Microdosing for Mental Health

In the tech world of Silicon Valley, a new(ish) phenomenon has been brought to light: Microdosing. Microdosing involves taking very small amounts of psychedelic drugs, such as LSD or Mushrooms (Psilocybin), on a regular schedule. The same dose has also been applied to MDMA. The amount is small enough that it is below your perceptual threshold and the user will not feel ‘high’. You can go about your daily life with subtle increases in your productivity, creativity, focus and awareness.


For mushrooms, the recommended dosage is 0.2 grams. For reference, the recommended dose for a full fledged psychedelic experience on psilocybin is between 2-5 grams. The recommended amount of LSD is between 6–20 micrograms, or 1/16th-1/5th of a single tab of acid. This small amount is scheduled to be taken every 4th day.

 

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For years, psychedelics have provided huge benefits to psychotherapy and have helped people overcome depression, anxiety, OCD, PTSD, eating disorders and addiction. As well as the psychotherapeutic benefits, psychedelics help a users divergent thinking and can boost creativity and complex problem solving.

However, the stories from large doses are the reason people steer clear of such a drug. Bad trips (Different people needing different surroundings), the length of a trip and even the uncomfortable realisations one may have during a trip are just a few examples of why someone may not been keen on experimenting. Psychedelics can strongly alter your perception and cognitive processes. Microdosing is an attractive alternative for people who are intrigued about the effects of psychedelics but scared of what a full dose could do to them.

 

 

Scientific research into this subject has been revived since it was cut in the 1960s. In 2016, researchers from the Imperial College in London were the first to use brain scanning techniques to visualise how LSD alters the way the brain works. Their results suggested that psychedelics increase communication between parts of the brain that are less likely to communicate with one another, and decrease communication between areas that frequently do. This could be the underlying contributor to the altered state of consciousness that is often described during an LSD trip. It is also related to “ego-dissolution”, a term used when someone’s normal sense of self is broken down. People often report a sense of re-connection with themselves, other people and the natural world. While these tests showed great insight, they were classified as anecdotal by modern research standards as they were not double blind or placebo-controlled (they are volunteers). However, further scientific studies are being performed on psychedelics as we speak.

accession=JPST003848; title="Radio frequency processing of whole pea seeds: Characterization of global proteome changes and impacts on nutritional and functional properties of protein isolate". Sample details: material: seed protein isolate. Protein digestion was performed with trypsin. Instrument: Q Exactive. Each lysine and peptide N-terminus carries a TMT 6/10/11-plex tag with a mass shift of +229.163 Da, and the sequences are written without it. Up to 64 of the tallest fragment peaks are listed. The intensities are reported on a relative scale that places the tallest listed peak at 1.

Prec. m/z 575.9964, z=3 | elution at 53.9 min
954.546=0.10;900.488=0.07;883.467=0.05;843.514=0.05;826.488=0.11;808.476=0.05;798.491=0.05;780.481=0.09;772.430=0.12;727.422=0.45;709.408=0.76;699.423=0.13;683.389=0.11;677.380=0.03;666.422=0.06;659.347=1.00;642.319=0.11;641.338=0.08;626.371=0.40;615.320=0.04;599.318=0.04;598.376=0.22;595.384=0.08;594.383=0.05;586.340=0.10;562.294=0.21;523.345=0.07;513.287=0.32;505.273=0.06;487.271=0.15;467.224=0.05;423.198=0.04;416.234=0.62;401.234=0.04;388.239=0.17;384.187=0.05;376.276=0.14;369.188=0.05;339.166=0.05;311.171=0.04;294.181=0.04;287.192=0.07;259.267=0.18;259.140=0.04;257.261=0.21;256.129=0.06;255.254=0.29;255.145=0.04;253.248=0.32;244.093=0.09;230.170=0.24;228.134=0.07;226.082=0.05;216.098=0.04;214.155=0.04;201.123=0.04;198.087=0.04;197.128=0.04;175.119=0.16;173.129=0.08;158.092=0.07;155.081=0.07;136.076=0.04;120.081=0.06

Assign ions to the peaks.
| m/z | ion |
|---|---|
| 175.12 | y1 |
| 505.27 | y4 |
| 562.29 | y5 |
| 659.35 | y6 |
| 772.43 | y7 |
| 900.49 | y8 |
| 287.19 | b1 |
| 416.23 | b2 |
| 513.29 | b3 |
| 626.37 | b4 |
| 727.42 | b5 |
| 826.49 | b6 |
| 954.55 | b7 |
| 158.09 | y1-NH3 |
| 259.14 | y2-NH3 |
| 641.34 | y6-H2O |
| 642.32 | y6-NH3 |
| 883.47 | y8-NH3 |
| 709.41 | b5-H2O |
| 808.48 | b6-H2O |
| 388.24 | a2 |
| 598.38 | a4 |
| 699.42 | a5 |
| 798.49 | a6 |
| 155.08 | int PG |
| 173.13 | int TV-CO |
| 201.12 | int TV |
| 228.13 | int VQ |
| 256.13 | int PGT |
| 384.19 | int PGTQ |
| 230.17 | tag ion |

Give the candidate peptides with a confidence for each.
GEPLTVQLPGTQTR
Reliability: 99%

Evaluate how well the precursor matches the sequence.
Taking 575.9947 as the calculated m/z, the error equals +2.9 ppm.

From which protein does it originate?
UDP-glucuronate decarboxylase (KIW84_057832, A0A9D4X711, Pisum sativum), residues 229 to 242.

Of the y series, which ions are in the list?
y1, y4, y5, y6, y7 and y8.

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Lab tests and home tests alike are showing great benefits to users in their everyday lives including work productivity, exercise limits, social interaction and one’s overall well-being. But users with depression, addiction or other mental illness have received the greatest benefits. People who performed study on themselves with mental illness, have found LSD or Mushrooms more beneficial than their prescribed pharmaceuticals with reduced or completely removed side effects. As well as these deeper mental effects, microdosing has helped test subjects sleep better, eat better and generally helped improve their relationships with their bodies. Because different areas of the brain are interacting with each other when they normally shouldn’t, the brain can break free from its repetitive modes of thought and cognition, such as those that underlie depression.

 

 

As mentioned, the microdosing of MDMA has also been on trial for mental health issues. The empathogenic properties of MDMA have been used in treatment for people who are perceived to not feel appropriately connected to those around them, which is common in cases of schizophrenia, autism, or antisocial personality disorder. The release of the three neurotransmitters induced by MDMA causes strong feelings of happiness and comfort, helping people regain those feelings.

While the results of these tests have so far been positive, the case remains that we still don’t know the long term effects of taking small amounts of psychedelic drugs over long periods of time. While no volunteer patients have shown negative effects under the right dose, researchers fear that microdosing over a long period of time (more than 4 months) could possibly lead to disadvantages in cardiovascular health, though this hasn’t has been proven. Researchers also believe microdosing could raise anxiety and insomnia levels if a personal dosage is too big.

 

Until the safety of microdosing is confirmed by clinical research, we need to exercise caution, and make clear that microdosing carries potential risk. In light of this caution, microdosing has seen some huge breakthroughs and we could see proper patient testing sooner than we think.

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